Instant Chemistry uses a psychological instrument specifically designed for profiling behavioral patterns in four well-researched dimensions of relationships. The goal is to determine interpersonal compatibility in the most efficient and effective manner possible. Completing the test generally requires 10-15 minutes at most. The test creator is award-winning psychologist Dr. Joel Block, a renowned clinical psychologist specializing in couple therapy. Dr. Block is Board Certified in Couple therapy by the American Board of Professional Psychology, and a senior psychologist on the staff of the North Shore-Long Island Jewish Medical Center and an Assistant Clinical Professor (Psychology/Psychiatry) at the Hofstra North Shore-LIJ Medical School. For twenty years he was the training supervisor of the Sexuality Center at Long Island-Jewish Medical Center. Dr. Block is the author of over 20 books on Love and Sex, his specialty.
- 1German Socio-Economic Panel: Andrew E. Clark, Ed Diener, and Yannis Georgellis, “Lags and Leads in Life Satisfaction: A Test of the Baseline Hypothesis.” Paper presented at the German Socio-Economic Panel Conference, Berlin, Germany, 2001.
- 2C.E. Garver-Apgar, S.W. Gangestad, R. Thornhill, R.D. Miller, J.J. Olp, Major histocompatibility complex alleles, sexual responsivity, and unfaithfulness in romantic couples. Psychol Sci. 17 (2006) 830-835.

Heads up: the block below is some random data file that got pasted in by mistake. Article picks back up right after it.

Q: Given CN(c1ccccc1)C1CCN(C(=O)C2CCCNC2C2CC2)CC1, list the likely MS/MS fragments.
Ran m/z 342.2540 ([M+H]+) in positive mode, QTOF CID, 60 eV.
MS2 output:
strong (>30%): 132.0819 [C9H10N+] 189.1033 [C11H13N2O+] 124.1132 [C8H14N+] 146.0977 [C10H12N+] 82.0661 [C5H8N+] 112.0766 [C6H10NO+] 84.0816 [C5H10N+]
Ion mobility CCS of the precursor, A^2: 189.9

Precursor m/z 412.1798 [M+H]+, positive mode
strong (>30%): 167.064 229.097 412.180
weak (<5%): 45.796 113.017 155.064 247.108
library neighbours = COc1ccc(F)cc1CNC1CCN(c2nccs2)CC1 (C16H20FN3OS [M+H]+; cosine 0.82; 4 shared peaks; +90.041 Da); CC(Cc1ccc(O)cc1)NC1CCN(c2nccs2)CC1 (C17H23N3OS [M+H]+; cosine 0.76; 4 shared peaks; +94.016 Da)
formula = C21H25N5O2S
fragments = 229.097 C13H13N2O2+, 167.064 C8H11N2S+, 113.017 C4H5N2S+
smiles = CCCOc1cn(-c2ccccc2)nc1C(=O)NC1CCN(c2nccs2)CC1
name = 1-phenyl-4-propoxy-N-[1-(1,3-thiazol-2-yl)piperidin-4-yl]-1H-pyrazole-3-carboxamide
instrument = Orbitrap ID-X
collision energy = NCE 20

- 3R. Chaix, C. Cao, P. Donnelly, Is mate choice in humans MHC-dependent? PLoS Genet. 4 (2008) e1000184
- 4R. Laurent, B. Toupance, R. Chaix, Non-random mate choice in humans: insights from a genome scan. Mol Ecol. 21 (2012) 587-596R. Laurent, R. Chaix, MHC-dependent mate choice in humans: why genomic patterns from the HapMap European American dataset support the hypothesis. Bioessays. 34 (2012) 267-271.
- 5R. Laurent, R. Chaix, MHC-dependent mate choice in humans: why genomic patterns from the HapMap European American dataset support the hypothesis. Bioessays. 34 (2012) 267-271.
- 6Carrington, M; et al. HLA and HIV-1 Heterozygot Advantage and B*35-Cw*04 Disadvantage. Science 283 (1999) 1748-1752
- 7C. Ober, L.R. Weitkamp, N. Cox, H. Dytch, D. Kostyu, S. Elias, HLA and mate choice in humans. Am J Hum Genet. 61 (1997) 497-504.
- 8C. Ober, T. Hyslop, S. Elias, L.R. Weitkamp, W.W. Hauck, Human leukocyte antigen matching and fetal loss: results of a 10 year prospective study. Hum Reprod. 13 (1998) 33-38.
- 9H. Beydoun, A.F. Saftlas, Association of human leucocyte antigen sharing with recurrent spontaneous abortions. Tissue Antigens. 65 (2005) 123-135.
- 10C. Wedekind, T. Seebeck, F. Bettens, A.J. Paepke, MHC-dependent mate preferences in humans. Proc Biol Sci. 260 (1995) 245-249.
- 11Milinski, M, et al. Major Histocompatibility Complex peptide ligands as olfactory cues in human body odour assessment. Proc Biol Sci 280(1755) (2013)